ANTH 330. Urban and Historic Archaeology3 Units

Term Typically Offered: Occasionally Offered

Description: An examination of the history of North America through archaeological remains. Includes historic artifacts, architecture, and settlement patterns as related to cultural history.

For class offerings for a specific term, refer to the Schedule of Classes

ANTH 331. Anthropology of Religion3 Units

Term Typically Offered: Occasionally Offered

Description: This course in the anthropology of religion explores religious systems from a comparative and holistic perspective. We will look at how anthropologists approach the topic conceptually using case studies and examples from around the world. The course examines the psychology of religion, myths and symbols, rituals and art, religious language and beliefs, ethics, social behavior, and the effects of globalization and culture change on religious systems.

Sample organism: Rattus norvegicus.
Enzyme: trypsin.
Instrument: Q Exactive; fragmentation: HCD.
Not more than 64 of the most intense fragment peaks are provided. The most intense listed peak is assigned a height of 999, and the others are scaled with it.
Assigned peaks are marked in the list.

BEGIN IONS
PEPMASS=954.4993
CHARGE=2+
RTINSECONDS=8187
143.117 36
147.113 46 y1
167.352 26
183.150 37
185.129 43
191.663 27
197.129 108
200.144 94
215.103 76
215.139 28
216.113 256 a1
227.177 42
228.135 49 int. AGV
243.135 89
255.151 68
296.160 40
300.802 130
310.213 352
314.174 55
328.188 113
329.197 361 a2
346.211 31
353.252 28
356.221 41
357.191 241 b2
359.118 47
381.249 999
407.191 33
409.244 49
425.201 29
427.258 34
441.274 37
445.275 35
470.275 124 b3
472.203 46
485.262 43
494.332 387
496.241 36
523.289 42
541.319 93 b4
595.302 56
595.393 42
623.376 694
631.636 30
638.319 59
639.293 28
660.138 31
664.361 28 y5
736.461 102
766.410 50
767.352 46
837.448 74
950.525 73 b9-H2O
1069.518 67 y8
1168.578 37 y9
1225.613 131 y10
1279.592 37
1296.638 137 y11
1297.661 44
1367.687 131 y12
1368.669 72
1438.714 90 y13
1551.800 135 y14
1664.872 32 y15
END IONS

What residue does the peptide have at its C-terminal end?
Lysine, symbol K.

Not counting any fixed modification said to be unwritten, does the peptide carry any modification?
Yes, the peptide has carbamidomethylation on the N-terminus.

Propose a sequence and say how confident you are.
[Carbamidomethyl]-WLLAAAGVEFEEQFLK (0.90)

For class offerings for a specific term, refer to the Schedule of Classes

ANTH 332. Ecology, Politics and Culture3 Units

Term Typically Offered: Fall Only

Description: Examines the interaction between natural environments, sociocultural systems and power relations. Uses case studies from around the globe to illustrate this interaction.

For class offerings for a specific term, refer to the Schedule of Classes

ANTH 333. Globalizing Inequalities - WR3 Units

Term Typically Offered: Occasionally Offered

Prerequisite(s): ANTH 201, or SOC 201, or SOC 202.